I had planned to have a detailed stack of the corona and prominences at 1000mm, a full stacked image of the corona from the 420mm rig, and a wide angle composite from the 14mm rig taking a timelapse, but in the end all I have are just a few blurry, cloudy images. It’s a little depressing to be honest. However, I have to remind myself that it could have been worse, since within minutes of moving into the Second Partial Phase (C3), the Sun completely disappeared and the clouds unleashed a torrent of rain for the next few hours. We tossed all of my rapidly soaked gear (that had taken hours to set up) into the back of my Subaru in a matter of seconds. I then spent almost two hours in the rain, only partially covered by the rear hatch of my car, slowly drying off every piece of gear and repacking them for the drive back to San Antonio. I finally got the last piece of equipment packed in the car, soaked from head to toe, and just stared at the sky in a state of shock and disbelief…was this really the conclusion of hundreds of hours of research, preparation, and anticipation?


The surrounding area under the eclipsed sun
Totality under an overcast sky

Most of the people reading this post know that I put an immense amount of effort into developing an eclipse photography guide. While preparing for this eclipse, I both learned from and helped many people from all across the United States. Even though the results of my own efforts were less than satisfactory, the great images I saw from others at least makes me feel that the effort to develop the eclipse photography guide was still worthwhile.


US Air Force C-121A Constellation of the Lewis Air Legends Foundation that flew over post-eclipse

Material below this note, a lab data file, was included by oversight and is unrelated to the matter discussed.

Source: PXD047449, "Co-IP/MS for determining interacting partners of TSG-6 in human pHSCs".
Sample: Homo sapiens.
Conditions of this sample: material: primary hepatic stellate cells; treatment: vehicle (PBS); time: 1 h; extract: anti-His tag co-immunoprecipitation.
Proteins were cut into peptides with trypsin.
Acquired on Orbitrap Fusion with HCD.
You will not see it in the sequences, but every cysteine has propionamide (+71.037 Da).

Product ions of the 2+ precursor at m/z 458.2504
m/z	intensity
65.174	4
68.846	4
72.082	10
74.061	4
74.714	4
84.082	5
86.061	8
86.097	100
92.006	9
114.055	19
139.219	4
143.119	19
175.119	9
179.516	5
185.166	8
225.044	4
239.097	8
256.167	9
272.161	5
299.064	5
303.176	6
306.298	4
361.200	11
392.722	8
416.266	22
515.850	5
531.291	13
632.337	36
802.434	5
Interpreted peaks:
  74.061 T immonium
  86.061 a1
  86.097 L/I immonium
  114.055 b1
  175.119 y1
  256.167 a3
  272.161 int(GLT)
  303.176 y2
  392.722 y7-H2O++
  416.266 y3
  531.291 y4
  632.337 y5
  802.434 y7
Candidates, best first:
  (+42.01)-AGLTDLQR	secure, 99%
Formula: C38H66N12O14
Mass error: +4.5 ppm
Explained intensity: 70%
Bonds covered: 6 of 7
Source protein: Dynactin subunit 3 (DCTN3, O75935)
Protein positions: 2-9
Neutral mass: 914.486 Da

US Air Force C-121A Constellation of the Lewis Air Legends Foundation that flew over post-eclipse

Due to its unpredictable and uncontrollable nature, failure is just part of trying to capture the rare and incredible moments of the natural world. The universe doesn’t care about my feelings or my carefully laid plans. Fortunately, in the moment my frustration with the situation was tempered by the happiness I felt for sharing the experience with family, and especially the smiling, excited face of my son who was unfazed by my ultimately inconsequential tribulations. There were tiny victories interlaced with this photographic defeat…and I think I can be content with that.


However, to add insult to injury, the skies were mostly clear on April 9th, so I got to drive over 4 hours back to Houston still internally cursing the weather for being 24-hours out of synch.


Blue skies post-eclipse on the drive home
Even a stop at Buc-ee's couldn't assuage this meteorological slap in the face

I don’t know if this is my last eclipse, or if I will have the opportunity to try again for the next one in 2026, or the distant 2044 eclipse that will finally return to the United States. Only time will tell, but until then, I'll keep shooting and writing about the amazing experiences that I am fortunate enough to experience on this rare planet Earth and in the infinite universe beyond.



Previous Eclipses:




© 2017-2024 Shaun C Tarpley